As we wrote recently, Coursera’s suspension earlier this month was due to the need for better control and monitoring of the process, as well as demands for greater flexibility from the faculty. The latest setback Who’s vs whose only further highlighted the gap between the desired and the actual situation: between how professors want to conduct online classes and how they can do it now.
In several of his open appeals to students (the appeals themselves are quite lengthy), Mackenzie explained his attitude towards the course and its academic standards. The professors, he said, were struck by the fact that many students do not want to buy the literature recommended for self-study, and the quality of Coursera educational videos leaves much to be desired.
Of the 37,000 students, only 2 percent are entering the discussion.
And even more, according to Mackenzie, he was struck from the very beginning by the fact that out of 37,000 participants in the Microeconomics for Managers course, most of the 2nd grade math games students were not at all interested in the learning process. In the first two weeks, less than 40 percent of the students enrolled in the online system, and the only video lecture was viewed by only 25 percent. Less than two percent of students were actively involved in the discussions,” Mackenzie added.
“I was surprised at the large number of comments to my messages. However, I continue to be concerned that the importance and necessity of the course for serious and active students has been overshadowed by an army of students who are not involved in the learning process or interested in it,” the professor wrote back in January. “I want to motivate inactive and uninvolved students to take the program and take it more seriously. If I fail to do so, I would rather study with serious and active students than with inactive and uninterested students, as I think it is better to drop out of the course right now.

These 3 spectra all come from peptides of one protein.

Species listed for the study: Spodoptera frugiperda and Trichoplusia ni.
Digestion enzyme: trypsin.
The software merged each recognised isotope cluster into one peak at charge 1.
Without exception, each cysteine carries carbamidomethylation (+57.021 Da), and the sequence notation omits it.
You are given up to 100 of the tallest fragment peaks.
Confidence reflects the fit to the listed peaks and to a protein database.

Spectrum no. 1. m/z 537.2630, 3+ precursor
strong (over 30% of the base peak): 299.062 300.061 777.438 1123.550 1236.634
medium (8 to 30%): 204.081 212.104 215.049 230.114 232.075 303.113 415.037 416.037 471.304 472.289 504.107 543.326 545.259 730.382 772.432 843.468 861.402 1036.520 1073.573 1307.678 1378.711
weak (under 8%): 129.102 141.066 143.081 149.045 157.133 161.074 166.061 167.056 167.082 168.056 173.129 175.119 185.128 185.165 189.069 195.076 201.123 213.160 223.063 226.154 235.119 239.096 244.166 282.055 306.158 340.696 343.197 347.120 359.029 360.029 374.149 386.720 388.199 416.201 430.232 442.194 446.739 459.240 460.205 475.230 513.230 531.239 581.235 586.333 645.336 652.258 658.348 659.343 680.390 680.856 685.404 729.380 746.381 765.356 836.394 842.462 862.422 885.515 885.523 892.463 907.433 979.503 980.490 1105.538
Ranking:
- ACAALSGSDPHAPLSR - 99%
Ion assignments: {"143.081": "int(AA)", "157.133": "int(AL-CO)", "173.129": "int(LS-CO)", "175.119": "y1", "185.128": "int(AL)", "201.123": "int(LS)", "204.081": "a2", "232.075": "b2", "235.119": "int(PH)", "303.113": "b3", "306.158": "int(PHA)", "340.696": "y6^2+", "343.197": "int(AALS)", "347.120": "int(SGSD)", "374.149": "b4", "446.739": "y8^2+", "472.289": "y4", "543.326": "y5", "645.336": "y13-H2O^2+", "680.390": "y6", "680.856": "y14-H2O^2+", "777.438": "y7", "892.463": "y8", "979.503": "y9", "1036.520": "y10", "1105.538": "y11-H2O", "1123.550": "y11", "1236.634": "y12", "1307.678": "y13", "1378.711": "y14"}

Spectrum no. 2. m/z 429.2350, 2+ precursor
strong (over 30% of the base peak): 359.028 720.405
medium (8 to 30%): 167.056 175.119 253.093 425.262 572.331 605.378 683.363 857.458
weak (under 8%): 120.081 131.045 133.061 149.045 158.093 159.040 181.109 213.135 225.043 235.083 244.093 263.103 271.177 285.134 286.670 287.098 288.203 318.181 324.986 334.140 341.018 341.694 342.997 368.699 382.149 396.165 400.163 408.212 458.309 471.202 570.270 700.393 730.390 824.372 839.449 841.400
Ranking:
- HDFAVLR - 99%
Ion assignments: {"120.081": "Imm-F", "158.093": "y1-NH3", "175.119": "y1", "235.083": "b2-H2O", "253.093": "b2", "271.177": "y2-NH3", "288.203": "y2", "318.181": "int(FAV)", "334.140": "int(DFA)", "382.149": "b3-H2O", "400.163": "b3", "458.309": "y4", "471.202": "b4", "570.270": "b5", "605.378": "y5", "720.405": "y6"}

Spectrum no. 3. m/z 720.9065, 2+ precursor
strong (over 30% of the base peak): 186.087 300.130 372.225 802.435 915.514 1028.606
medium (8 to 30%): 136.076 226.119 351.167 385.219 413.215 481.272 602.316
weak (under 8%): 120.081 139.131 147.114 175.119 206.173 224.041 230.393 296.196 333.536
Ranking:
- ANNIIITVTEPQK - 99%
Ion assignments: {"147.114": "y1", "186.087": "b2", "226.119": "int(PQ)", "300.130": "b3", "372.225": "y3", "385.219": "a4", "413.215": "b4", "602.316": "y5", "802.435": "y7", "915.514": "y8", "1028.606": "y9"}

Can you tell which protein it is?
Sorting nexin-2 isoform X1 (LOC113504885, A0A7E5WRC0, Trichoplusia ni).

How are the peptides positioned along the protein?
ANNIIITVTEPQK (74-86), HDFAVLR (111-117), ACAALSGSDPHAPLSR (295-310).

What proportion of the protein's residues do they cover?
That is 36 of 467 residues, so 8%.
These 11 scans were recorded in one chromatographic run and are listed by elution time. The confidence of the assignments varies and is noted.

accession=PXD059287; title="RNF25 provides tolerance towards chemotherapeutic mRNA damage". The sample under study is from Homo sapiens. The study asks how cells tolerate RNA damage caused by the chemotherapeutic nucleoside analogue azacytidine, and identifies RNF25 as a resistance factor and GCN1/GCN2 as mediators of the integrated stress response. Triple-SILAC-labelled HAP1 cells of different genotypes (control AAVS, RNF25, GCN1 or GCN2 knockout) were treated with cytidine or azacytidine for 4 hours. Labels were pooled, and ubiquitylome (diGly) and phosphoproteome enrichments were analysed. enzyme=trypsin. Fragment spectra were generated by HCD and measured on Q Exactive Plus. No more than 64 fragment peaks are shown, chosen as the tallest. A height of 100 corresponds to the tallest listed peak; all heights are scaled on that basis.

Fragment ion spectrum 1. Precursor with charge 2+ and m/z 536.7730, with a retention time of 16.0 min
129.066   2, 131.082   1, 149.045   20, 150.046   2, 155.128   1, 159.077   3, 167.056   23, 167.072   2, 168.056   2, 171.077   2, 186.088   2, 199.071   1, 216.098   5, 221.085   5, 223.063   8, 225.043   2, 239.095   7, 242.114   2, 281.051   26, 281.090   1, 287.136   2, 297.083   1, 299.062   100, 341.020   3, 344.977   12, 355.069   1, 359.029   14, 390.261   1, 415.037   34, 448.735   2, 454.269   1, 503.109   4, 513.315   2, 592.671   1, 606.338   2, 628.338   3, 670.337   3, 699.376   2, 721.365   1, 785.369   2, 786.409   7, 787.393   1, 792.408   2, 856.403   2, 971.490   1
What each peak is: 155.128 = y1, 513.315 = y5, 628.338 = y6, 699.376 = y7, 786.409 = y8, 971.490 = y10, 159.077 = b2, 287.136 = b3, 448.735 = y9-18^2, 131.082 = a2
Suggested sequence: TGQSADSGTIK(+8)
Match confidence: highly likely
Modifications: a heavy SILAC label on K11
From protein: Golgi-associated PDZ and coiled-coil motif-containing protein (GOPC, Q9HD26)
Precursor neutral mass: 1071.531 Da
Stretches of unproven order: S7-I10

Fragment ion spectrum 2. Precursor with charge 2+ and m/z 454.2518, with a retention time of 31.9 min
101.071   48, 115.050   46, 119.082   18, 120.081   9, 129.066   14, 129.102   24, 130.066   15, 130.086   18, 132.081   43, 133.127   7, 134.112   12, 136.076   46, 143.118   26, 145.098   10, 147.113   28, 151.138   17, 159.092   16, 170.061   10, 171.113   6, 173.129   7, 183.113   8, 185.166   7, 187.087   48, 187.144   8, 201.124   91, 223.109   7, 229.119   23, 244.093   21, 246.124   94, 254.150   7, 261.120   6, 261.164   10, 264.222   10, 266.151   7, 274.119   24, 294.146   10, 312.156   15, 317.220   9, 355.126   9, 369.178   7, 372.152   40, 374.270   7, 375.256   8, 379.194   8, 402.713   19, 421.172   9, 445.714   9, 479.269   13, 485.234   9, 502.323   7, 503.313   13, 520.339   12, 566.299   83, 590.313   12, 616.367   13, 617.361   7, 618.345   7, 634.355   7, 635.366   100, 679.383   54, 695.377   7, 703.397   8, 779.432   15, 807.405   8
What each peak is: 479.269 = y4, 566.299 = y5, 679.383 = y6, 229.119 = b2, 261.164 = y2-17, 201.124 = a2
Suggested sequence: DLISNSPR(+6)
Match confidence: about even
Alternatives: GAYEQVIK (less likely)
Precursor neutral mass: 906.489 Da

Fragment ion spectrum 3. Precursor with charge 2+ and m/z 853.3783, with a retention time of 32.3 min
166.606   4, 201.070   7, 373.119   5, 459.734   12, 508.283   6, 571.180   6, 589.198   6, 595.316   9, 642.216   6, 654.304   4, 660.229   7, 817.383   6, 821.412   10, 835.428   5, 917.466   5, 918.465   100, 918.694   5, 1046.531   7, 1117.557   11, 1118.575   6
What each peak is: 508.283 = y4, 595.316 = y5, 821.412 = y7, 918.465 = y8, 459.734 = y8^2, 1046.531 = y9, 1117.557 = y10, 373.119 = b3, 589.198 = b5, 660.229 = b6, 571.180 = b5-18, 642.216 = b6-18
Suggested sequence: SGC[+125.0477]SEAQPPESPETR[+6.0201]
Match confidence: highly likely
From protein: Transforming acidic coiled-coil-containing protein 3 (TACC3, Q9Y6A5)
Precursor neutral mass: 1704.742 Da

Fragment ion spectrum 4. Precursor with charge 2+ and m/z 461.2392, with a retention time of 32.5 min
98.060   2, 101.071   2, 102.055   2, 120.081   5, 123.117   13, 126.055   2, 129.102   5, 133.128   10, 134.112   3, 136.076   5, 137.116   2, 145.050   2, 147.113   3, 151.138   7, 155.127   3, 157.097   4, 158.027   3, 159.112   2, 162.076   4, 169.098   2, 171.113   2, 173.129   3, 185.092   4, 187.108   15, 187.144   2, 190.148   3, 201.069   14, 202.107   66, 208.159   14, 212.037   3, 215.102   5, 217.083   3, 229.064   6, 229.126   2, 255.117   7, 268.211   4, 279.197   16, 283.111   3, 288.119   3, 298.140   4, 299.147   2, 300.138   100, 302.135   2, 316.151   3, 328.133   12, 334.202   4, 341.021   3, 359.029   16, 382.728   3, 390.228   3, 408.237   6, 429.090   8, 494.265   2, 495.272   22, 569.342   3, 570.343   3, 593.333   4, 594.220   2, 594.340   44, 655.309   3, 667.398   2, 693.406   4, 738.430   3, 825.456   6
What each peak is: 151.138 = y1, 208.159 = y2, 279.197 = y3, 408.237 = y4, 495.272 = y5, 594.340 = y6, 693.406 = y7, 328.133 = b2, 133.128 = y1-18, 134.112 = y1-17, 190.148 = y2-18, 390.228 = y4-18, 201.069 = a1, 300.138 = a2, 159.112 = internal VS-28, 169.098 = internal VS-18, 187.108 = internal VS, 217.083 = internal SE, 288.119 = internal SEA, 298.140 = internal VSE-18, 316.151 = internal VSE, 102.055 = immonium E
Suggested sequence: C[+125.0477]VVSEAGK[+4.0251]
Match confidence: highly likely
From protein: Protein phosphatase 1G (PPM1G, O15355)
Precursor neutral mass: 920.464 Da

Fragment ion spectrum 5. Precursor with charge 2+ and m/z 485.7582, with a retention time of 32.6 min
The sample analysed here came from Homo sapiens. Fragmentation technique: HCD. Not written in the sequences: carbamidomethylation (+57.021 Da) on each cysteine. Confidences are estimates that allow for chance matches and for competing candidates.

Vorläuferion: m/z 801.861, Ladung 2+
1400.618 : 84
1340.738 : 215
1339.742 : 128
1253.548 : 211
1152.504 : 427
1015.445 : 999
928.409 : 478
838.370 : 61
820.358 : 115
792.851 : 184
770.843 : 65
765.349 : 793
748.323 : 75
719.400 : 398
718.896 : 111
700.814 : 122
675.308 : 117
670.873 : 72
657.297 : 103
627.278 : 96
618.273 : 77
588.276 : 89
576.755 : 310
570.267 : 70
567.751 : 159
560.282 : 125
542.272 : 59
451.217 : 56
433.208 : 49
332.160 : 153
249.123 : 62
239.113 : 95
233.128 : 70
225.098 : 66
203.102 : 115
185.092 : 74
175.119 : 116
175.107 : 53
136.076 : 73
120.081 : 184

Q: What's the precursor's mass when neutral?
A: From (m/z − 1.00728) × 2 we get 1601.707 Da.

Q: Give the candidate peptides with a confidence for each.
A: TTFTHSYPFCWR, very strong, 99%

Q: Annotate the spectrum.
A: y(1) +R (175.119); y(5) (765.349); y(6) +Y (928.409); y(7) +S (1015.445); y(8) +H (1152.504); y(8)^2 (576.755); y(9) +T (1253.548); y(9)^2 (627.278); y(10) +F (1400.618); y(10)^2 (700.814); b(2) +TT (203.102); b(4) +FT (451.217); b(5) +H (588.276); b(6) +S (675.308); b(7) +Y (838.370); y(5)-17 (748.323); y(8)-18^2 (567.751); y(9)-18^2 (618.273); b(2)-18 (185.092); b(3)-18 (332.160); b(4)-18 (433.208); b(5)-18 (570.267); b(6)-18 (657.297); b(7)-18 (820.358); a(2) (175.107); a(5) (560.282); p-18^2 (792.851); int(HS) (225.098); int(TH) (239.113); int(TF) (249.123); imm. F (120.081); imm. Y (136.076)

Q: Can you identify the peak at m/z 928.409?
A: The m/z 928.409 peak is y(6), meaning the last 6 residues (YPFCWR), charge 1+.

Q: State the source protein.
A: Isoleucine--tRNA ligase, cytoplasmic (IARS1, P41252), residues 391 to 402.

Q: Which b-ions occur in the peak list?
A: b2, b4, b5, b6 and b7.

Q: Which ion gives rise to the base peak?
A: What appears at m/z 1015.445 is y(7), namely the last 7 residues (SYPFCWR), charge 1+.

Judging by Dean Matkin’s reaction and Irvine Business School’s decision to continue online classes with other faculty, this was the reason for the conflict between Mackenzie and the Coursera project management. It is also worth considering that teachers who are used to working with a smaller audience and with students with approximately the same level of motivation and need for knowledge may feel uncomfortable as teachers of such large-scale projects as MOOC courses. While a “virtual classroom” may “accommodate” a huge number of students, they all have different responsibilities. Teachers like Mackenzie (and his supporters both within the project and outside it) can successfully teach only those who want to study and are interested in the course subject.
At the same time, MOOC online course instructors are required to be able to ensure that all students receive the knowledge they need, regardless of their commitment or interest. Surprisingly different: Mackenzie was not prepared to take the reality adequately. Given that he had already been involved in teaching distance learning at MOOC, it is not clear why the conflict situation was a surprise to the professor. Nevertheless, Coursera’s management had a reason to think about better teacher selection and training for online courses.